Sunday, 10 January 2010

The Servant of God, Rev. Fr. Victor Humarque, C.SS.R. (1817-1896)

The Rev. Fr. Victor Humarque, know universally by the name of the “Old blind Father,” died, full of years and merits, on December 18, 1896, in the Redemptorist Monastery of Antony in France.

He was born in Colmar, on September 15, 1817, of parents originating from Saint-Dié (Vosges), and he went with his family to live in that city a short time later. His father had obtained a position as eulogist at the cathedral, and despite his unceasing labour, it was only with great effort that he was able to provide bread for his twelve children, for he spent his free time giving individual lessons. From the age of twelve, Victor was happy to add to his father’s earnings the humble payment that his early talent brought him. This child proved to have real talent from his tenderest childhood, and the first reward of his study of music theory was the benefit of becoming a teacher of several rich children of Saint-Dié. At the same time, he was the most distinguished student at the best high school in the city. At the age of twenty, he obtained a superior diploma and baccalaureate, the crowning of his secondary studies. The high school directors had already entrusted him with a share in their work, despite his youth, as student supervisor. A brilliant future opened before him in university teaching. But God was calling him urgently to the priesthood.

He was ordained on October 30, 1842, by Mgr. de Jerphanion, Archbishop of Albi, who indicated to the young priest his intention of bringing him into his service. However, this was prevented by the prelate’s departure, and Fr. Humarque was named the vicar of Saint-Amé.

There he devoted himself for two years to the humble duties of a country priest. His excessive zeal ruined his health. The bishop of Saint-Dié, Mgr. Manglard, learned with sadness the state of this young priest, and listening only to the inspiration of his charitable heart, brought him into his palace, and built up the health of his ailing assistant. Fr. Humarque repaid his benefactor service for service. Successively tutor for the Count of Vesvrette and the Marquis of Lambertye, when he heard that Mgr. Manglard had just been struck by illness, he left his position and stationed himself at the bedside of the man who had become to him like a second father. He attended him with a devotion inspired by that devotion earlier shown toward him, and it came to pass that he gave the prelate final absolution and received his last sigh.

Fr. Caverot, vicar-general of Besançon, attended the funeral of Mgr. Manglard. After the ceremony, he walked beside Fr. Humarque, who, with mourning heart, extolled the charity of his benefactor, and concluded, “The man who must succeed him is to be pitied.” Several months later, Mgr. Caverot was appointed to the seat of Saint-Dié. Upon seeing Fr. Humarque, he said to him, “Is it not true that I am indeed to be pitied?”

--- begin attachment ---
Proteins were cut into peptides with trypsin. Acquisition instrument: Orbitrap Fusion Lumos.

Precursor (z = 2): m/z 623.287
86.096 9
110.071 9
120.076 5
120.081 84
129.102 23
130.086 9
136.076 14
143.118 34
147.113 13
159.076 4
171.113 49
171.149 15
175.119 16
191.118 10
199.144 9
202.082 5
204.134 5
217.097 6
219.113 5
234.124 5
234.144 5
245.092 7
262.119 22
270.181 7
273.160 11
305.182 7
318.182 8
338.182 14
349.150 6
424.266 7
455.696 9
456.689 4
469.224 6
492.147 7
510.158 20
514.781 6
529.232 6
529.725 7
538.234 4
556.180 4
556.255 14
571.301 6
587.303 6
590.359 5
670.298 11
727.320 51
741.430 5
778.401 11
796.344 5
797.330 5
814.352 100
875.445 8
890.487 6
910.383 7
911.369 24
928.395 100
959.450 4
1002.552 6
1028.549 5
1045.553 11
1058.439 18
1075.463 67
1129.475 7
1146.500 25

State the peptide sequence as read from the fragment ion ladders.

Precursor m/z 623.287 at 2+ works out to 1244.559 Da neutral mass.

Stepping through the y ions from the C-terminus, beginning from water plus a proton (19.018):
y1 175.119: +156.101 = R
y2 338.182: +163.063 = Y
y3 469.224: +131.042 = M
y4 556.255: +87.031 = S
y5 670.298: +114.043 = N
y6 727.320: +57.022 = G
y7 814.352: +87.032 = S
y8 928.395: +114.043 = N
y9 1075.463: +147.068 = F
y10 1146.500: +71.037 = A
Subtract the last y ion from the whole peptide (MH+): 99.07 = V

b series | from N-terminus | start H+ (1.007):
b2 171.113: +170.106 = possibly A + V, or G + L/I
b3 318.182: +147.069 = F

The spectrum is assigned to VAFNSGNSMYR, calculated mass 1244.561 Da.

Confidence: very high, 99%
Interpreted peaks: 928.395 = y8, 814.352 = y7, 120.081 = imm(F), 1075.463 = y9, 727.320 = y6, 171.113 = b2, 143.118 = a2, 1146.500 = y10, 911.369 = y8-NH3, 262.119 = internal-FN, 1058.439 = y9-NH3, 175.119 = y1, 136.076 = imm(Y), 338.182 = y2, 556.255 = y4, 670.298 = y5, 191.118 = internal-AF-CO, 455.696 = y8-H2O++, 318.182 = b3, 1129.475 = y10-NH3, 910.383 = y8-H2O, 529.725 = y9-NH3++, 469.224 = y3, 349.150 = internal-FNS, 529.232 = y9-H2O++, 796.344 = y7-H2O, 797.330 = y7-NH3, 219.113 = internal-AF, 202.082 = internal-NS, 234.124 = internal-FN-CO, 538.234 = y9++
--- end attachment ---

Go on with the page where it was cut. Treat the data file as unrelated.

Mgr. Caverot brought into his service this distinguished and devoted young priest. As director of the cathedral supervision and secretary-assistant to the bishop, he gave him all the proofs of affectionate attachment which had bound their hearts ever since they had first come together. When, obeying the call of God who wanted him to be “the poor priest and priest of the poor,” Fr. Humarque left the Saint-Dié Episcopal palace in 1856 to enter the noviciate of the Redemptorist Fathers, Mgr. Caverot could not hold back his tears. He kept in his room a photograph of the humble priest, and in the various houses where he lived he honoured him by many visits even after he became Archbishop of Lyon. As for Fr. Humarque, we could say that he had won the esteem and veneration of the entire clergy of Saint-Dié.

We would now like to follow, step by step, our dear brother in the journey of his religious career. Opening at the eleventh hour, it nevertheless doubled its course, and one could say that he carried the weight of a long journey full of weariness and merits.

Professed in 1857, he successively evangelized the regions of which the monasteries of Saint-Nicolas-de-Port, Châteauroux and Avon are the apostolic centres. He was a notable saviour of souls, still more by his exemplary virtues, his incessant prayer, and his heroic sufferings than by his oratorical talent.

Alas! In the month of May 1879, a cruel disease attacked the pupils of his eyes. At first Fr. Humarque wept, but he broke into song with the Magnificat. As the poet said: